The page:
Given a set of 100 different strings of equal length, how can you quantify the probability that a SHA1 digest collision for the strings is unlikely... ?
Are the 160 bit hash values generated by SHA-1 large enough to ensure the fingerprint of every block is unique? Assuming random hash values with a uniform distribution, a collection of n different data blocks and a hash function that generates b bits, the probability p that there will be one or more collisions is bounded by the number of pairs of blocks multiplied by the probability that a given pair will collide.
Well, the probability of a collision would be:
1 - ((2^160 - 1) / 2^160) * ((2^160 - 2) / 2^160) * ... * ((2^160 - 99) / 2^160)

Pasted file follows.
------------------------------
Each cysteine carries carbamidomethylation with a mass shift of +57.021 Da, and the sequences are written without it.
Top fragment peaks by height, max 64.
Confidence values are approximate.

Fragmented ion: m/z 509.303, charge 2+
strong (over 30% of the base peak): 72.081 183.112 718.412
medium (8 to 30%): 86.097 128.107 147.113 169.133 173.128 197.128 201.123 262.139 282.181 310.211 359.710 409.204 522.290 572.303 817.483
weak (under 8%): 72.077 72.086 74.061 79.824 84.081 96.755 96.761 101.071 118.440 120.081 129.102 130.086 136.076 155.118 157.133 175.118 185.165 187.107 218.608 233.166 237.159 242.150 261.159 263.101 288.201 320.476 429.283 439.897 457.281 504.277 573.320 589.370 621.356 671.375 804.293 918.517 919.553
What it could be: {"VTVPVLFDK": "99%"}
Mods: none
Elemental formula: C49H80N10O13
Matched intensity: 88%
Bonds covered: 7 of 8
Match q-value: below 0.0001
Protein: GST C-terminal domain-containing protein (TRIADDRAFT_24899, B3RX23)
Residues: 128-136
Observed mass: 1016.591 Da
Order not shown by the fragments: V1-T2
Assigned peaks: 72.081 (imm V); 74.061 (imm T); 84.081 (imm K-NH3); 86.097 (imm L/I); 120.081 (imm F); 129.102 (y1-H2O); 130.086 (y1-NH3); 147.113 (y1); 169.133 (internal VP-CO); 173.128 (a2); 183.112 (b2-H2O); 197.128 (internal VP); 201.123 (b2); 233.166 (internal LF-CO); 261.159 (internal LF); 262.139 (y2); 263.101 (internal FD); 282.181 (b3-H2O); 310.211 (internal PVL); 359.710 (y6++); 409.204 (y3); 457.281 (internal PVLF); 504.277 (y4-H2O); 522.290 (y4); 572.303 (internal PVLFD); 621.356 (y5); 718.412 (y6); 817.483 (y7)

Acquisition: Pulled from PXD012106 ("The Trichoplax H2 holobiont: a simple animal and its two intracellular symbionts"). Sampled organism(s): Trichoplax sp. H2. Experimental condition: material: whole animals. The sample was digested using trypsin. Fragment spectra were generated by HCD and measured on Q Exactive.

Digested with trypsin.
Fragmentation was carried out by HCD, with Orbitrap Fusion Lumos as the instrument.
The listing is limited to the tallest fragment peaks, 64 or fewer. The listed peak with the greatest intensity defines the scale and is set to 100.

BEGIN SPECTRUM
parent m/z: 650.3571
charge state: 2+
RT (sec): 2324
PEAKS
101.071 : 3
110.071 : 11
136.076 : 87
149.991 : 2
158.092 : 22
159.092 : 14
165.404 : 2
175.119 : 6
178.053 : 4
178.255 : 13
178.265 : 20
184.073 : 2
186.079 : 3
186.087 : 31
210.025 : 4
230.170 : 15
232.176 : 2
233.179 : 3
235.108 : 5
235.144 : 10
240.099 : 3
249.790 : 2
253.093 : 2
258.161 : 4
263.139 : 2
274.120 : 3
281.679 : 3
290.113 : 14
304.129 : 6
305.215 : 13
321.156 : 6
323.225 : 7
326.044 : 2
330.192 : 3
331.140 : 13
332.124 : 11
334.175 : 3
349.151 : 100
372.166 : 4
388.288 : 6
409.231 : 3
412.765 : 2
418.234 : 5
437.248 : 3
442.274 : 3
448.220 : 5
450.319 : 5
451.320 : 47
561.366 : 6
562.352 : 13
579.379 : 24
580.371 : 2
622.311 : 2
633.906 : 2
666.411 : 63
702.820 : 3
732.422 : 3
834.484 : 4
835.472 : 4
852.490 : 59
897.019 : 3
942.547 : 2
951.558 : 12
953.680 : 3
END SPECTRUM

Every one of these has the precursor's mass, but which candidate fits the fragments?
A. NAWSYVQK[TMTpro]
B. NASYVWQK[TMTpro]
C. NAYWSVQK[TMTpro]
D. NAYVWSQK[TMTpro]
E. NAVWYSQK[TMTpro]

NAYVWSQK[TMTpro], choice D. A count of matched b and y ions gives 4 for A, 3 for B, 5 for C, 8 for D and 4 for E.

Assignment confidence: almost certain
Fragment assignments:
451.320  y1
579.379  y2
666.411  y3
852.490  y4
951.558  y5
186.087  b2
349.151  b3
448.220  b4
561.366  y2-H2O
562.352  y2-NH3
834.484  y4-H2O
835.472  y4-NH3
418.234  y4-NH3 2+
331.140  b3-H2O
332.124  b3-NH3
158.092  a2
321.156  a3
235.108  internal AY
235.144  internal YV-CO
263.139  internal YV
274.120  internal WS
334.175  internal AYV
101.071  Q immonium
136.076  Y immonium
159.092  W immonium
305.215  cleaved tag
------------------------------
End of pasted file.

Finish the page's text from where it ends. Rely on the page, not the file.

Think of the probability of a collision of 2 items in a space of 10. The first item is unique with probability 100%. The second is unique with probability 9/10. So the probability of both being unique is
100% * 90%, and the probability of a collision is:
1 - (100% * 90%), or 1 - ((10 - 0) / 10) * ((10 - 1) / 10), or 1 - ((10 - 1) / 10)
It's pretty unlikely. You'd have to have many more strings for it to be a remote possibility.
Take a look at the table on this page on Wikipedia; just interpolate between the rows for 128 bits and 256 bits.